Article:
• 19. The philosopher Heideggar, describes the use of tools in our ordinary experience as ready-to-hand or unready-to-hand. Ready-to-hand is a state of experience where we see through the tool to the activity we are engaged in and pursue this process of growth unfettered; the tool or technology is a seamless, imperceptible extension of ourselves. Unready-to-hand is a state of experience where the tool or technology malfunctions or there is a break down of seeing through the tool to the activity; the tool hinders our engagement rather than facilitates it. The case study data showed that computer-created imagery was less engaging to students. Computer-created imagery was unready-to-hand and did not allow students to see through the tool to fully engage in the experience of creative expression and originality. The work sample assessment show that traditional art tools and mediums are ready-to-hand and better facilitate understanding and engagement with visual arts concepts. "Bodily movement and brain activity are functionally interdependent, and their synergy is so powerfully formulated that no single science or discipline can independently explain human skill or behavior" (Wilson, 1999, p. 8). Wilson envisions a new disciple, neuroanthropology. "No credible theory of human brain evolution can ignore, or isolate from environmental context, the co-evolution of locomotor, manipulative, communica- tive, and social behaviors of human ancestors" (Wilson, 1999, p. 321). The tool-maker with an instinct for art, hand and brain together, evolved an imaginative brain and mirror neurons spread learning by demonstration and observation. Art—The Beginning of Our Design Tendency "The elements of art are human nature's fundamental elements, though often, in modern Western art, they appear in nonfunctional manifestations" (Dissanayake, 1988, p. 112). What is art? Western aesthetic theory has wrestled with this question, mostly in terms of Western artistic behaviors. It has neglected to take into account the vast artistic 11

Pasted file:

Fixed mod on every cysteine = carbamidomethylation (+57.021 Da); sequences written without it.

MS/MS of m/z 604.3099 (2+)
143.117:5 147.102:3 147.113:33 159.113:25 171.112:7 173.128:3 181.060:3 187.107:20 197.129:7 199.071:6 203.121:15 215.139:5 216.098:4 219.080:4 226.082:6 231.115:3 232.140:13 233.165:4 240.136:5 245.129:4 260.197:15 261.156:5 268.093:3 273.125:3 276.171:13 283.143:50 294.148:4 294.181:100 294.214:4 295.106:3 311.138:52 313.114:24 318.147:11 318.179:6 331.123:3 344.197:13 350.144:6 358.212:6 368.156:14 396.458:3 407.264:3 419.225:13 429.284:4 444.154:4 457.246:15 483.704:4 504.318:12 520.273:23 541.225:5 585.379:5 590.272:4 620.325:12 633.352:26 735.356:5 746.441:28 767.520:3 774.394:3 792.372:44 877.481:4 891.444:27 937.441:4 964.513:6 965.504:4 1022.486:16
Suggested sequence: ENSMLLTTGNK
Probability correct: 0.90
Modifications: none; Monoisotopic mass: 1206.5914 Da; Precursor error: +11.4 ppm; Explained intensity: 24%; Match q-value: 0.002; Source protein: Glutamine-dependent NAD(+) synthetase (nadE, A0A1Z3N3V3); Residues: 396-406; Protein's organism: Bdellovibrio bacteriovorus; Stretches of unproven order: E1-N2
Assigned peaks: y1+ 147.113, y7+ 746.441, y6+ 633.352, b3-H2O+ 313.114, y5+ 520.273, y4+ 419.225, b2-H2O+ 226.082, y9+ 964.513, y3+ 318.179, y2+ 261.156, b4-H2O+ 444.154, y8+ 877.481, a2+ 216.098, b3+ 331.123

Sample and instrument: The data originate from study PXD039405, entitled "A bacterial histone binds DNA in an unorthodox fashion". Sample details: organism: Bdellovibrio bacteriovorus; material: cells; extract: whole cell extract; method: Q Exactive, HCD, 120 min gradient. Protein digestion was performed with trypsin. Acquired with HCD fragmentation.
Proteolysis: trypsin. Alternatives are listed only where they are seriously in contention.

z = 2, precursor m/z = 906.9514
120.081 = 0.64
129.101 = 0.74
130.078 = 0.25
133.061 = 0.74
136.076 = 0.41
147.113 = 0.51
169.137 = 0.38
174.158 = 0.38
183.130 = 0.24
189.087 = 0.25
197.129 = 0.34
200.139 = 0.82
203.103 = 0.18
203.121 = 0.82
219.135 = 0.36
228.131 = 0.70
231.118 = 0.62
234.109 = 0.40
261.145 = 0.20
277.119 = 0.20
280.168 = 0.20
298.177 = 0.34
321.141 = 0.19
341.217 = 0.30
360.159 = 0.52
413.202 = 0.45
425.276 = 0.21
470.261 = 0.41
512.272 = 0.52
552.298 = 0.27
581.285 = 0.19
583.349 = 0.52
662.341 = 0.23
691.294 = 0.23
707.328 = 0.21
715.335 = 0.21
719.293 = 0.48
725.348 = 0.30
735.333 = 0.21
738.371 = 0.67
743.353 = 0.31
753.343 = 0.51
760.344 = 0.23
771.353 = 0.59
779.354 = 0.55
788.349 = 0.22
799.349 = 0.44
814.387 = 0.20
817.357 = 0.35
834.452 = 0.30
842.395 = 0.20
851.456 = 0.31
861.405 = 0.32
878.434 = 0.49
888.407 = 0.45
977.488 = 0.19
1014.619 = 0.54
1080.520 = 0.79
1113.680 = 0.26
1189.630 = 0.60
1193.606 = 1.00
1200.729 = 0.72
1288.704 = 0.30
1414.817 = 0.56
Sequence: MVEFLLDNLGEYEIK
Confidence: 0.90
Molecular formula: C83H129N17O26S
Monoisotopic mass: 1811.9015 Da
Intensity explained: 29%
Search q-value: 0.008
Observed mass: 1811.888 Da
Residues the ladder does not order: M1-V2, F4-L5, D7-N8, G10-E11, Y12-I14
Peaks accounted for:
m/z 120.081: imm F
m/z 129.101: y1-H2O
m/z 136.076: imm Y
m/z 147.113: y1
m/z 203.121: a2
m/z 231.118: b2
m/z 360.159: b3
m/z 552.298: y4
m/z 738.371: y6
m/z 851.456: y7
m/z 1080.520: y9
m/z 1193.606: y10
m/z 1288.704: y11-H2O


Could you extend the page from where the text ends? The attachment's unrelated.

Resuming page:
• 20. behaviors of all human cultures nor does it seem to acknowledge that Darwinism also applies to aesthetic behavior. Ellen Dissanayake (1992), anthropologist and independent scholar, fills in the blanks of traditional Western aesthetic theory by asking a clever ques- tion; Who does art? Her interdisciplinary theory on art as an enduring element of all human cultures from prehistory to present re-frames art as an evolutionary core instinct. "Such broadening requires that one understand the human species' evolutionary history and its evolved psychology—in particular, that engagement with the arts is an integral and necessary (adaptive) part of a common human nature" (Dissanayake, 2008, p. 241). Many believe that anthropologist Ellen Dissanayake's scholarly framework will displace much of current aesthetic theory (Crain, 2001). There is no human culture that lacks art, the arts take quite a lot of time and energy, art is pleasurable, and children naturally respond to the arts. Therefore art is a core instinct and fundamental to human experience. Art is what we all do and according to laws of evolution, art is with us for a reason. Her theory on where art comes from and why has major implications for art education, engagement and creativity. As she argues extensively in her books, there is one feature that stands out and cannot be substituted by anything else: this is the fact that all art involves "making spe- cial". We focused our attention on what mattered to us and used art to, "make it special" over the mundane reality of everyday life. "Via art, experience is heightened, elevated, made more memorable and significant" (Dissanayake, 1992, p. 224). Vilayanur Ram- achandran (1999), a neurologist and director of the Center for Brain and Cognition states, "The purpose of art, surely, is not merely to depict or represent reality—for that can be accomplished very easily with a camera—but to enhance, transcend, or indeed even to distort reality" (p. 16). Transcending everyday reality to reach a more ordered and in- tense world is, according to Csikszentmihalyi (1990), a very pleasurable human experi- ence. Dissanayake states that language ability is an innate predisposition for all chil- 12